The New York State Acting Commissioner of Health has extended the designation of COVID-19 as a highly contagious communicable disease that presents a serious risk of harm to public health under the NY HERO Act until February 15, 2022. Accordingly, the airborne infectious disease exposure prevention plans required under Section 1 of the Act must be kept in place through that date, at which point the Commissioner will review whether the designation should be continued.
On December 22, 2021, the New York State Department of Labor (NY DOL) issued the long-awaited proposed rule (Proposed Rule) regarding the workplace safety committees that are required by the New York HERO Act (HERO Act). While there is no current effective date for the Proposed Rule (which is first subject to a public comment period and a February 9, 2022 hearing), employers should become familiar with, and consider taking actions to timely comply with the Proposed Rule should it be adopted as currently drafted.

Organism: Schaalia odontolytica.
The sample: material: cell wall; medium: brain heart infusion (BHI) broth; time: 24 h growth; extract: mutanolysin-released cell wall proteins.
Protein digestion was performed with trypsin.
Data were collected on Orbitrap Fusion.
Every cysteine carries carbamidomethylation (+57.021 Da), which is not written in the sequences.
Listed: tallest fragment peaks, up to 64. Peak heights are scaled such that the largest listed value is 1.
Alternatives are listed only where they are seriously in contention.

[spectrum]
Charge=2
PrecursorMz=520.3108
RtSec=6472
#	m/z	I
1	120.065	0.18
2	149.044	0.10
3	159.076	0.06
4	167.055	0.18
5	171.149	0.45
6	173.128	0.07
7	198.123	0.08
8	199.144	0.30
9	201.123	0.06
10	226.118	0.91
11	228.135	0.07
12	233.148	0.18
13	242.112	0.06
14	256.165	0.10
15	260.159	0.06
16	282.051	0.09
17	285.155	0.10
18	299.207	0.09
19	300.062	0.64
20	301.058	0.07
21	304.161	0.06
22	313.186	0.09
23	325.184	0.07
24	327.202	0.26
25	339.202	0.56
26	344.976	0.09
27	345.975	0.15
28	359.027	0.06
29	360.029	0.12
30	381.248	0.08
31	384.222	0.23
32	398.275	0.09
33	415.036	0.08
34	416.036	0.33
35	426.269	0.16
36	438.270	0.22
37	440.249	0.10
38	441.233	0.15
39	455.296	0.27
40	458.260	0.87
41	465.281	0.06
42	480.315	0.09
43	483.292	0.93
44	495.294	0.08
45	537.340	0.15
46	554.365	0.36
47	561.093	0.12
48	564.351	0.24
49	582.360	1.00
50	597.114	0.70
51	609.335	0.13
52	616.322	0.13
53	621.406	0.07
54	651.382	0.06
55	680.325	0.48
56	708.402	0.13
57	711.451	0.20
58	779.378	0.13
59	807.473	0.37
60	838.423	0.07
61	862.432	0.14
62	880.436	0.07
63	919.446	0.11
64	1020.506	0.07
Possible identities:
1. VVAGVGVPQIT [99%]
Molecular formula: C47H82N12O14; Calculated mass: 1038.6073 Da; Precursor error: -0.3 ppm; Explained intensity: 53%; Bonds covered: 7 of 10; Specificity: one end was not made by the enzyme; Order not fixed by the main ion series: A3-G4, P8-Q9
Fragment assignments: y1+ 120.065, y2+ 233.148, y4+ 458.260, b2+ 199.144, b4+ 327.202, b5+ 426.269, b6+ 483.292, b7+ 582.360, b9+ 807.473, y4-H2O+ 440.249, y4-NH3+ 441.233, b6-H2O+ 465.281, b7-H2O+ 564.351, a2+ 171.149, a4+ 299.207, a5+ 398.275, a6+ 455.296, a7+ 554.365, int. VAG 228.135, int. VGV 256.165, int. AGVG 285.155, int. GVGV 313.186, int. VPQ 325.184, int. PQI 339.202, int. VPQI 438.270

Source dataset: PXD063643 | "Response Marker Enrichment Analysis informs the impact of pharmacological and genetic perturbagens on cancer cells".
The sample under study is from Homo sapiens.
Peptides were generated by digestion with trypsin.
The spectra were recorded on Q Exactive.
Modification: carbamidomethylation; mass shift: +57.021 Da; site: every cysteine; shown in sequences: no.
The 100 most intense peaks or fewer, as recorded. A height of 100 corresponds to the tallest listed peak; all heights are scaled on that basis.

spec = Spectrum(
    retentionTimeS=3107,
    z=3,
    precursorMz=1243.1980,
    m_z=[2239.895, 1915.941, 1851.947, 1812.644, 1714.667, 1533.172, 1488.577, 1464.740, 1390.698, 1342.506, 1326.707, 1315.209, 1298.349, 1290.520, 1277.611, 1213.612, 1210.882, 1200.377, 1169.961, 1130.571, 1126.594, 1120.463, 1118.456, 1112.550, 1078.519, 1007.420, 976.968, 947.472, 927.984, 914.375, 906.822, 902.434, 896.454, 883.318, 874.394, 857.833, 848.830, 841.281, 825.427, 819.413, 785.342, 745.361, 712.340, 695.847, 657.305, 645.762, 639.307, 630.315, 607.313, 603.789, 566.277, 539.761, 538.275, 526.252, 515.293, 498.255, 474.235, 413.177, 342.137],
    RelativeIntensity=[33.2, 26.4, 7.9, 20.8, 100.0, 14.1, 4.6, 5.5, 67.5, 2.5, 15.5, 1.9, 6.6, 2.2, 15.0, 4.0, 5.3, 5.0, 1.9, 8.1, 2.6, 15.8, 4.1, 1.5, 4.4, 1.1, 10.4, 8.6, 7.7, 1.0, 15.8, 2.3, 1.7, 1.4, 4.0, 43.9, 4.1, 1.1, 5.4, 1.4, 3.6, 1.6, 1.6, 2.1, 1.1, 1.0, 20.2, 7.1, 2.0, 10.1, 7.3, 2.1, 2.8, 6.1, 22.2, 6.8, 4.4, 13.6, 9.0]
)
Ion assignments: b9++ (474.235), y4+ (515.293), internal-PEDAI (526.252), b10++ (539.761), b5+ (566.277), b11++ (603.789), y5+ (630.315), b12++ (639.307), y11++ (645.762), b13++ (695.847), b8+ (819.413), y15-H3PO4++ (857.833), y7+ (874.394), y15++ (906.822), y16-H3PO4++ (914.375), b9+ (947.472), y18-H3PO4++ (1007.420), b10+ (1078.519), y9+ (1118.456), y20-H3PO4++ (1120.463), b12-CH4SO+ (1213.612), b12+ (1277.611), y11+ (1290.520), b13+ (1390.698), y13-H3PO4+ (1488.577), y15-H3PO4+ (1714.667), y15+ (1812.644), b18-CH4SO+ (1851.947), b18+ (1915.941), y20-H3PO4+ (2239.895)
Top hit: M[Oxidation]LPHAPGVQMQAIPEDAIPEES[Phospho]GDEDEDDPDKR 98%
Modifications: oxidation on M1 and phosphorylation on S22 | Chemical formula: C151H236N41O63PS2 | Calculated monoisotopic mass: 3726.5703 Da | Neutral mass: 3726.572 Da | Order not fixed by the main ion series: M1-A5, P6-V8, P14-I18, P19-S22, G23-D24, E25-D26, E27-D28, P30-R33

The HERO Act
In May of 2021, New York responded to workplace safety and health issues presented by the COVID-19 pandemic by enacting the HERO Act. Since that time, the State has amended the HERO Act to allow the NY DOL additional time to create model safety standards for infectious disease exposure plans (“safety plans”) mandated by the HERO Act and to allow employers additional time for compliance.
The Commissioner of the New York Department of Health has extended the designation of COVID-19 as a highly contagious communicable disease that presents a serious risk of harm to public health under the NY HERO Act until January 15, 2022, at which point the designation will be reviewed. Accordingly, the airborne infectious disease exposure prevention plans required under Section 1 of the Act must be kept in place through that date.